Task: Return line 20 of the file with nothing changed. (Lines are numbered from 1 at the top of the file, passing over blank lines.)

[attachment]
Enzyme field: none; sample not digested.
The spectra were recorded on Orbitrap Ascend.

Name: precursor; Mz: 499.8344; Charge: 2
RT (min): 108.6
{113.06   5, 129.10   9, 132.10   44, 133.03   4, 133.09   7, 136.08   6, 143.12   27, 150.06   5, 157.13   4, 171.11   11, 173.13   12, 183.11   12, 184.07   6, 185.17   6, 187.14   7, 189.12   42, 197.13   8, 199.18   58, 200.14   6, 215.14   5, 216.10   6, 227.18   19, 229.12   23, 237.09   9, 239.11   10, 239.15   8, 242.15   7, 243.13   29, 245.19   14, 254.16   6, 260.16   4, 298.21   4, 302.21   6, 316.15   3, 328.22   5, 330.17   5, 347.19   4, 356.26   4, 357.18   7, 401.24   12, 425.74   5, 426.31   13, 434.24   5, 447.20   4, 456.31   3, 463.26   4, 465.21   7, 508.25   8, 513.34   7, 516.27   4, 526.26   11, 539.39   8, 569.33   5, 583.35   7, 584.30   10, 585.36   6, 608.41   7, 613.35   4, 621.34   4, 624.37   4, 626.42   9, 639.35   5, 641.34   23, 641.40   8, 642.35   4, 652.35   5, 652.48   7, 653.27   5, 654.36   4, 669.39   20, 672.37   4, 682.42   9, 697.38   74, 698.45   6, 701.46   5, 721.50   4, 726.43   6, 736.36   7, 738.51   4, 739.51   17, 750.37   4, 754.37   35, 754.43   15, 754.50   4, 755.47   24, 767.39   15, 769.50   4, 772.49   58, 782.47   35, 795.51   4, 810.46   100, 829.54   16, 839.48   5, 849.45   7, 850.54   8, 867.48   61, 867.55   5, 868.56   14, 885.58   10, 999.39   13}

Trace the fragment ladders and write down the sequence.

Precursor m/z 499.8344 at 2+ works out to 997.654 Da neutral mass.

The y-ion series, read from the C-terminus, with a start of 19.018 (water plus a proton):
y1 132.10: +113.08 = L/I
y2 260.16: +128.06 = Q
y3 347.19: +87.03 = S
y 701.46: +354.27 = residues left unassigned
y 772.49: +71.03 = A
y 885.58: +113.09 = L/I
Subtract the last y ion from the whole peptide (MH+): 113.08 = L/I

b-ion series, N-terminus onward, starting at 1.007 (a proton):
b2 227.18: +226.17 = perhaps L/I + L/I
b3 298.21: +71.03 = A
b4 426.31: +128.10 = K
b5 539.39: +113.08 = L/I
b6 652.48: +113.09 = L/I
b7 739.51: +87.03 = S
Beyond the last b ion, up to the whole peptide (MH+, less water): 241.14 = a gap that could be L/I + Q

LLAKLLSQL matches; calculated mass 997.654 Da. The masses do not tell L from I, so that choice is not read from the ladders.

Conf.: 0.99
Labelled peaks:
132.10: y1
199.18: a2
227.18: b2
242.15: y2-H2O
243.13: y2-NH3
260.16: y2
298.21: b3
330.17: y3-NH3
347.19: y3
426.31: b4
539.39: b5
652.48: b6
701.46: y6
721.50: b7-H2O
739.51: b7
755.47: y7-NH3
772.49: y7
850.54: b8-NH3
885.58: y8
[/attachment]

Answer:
b5 539.39: +113.08 = L/I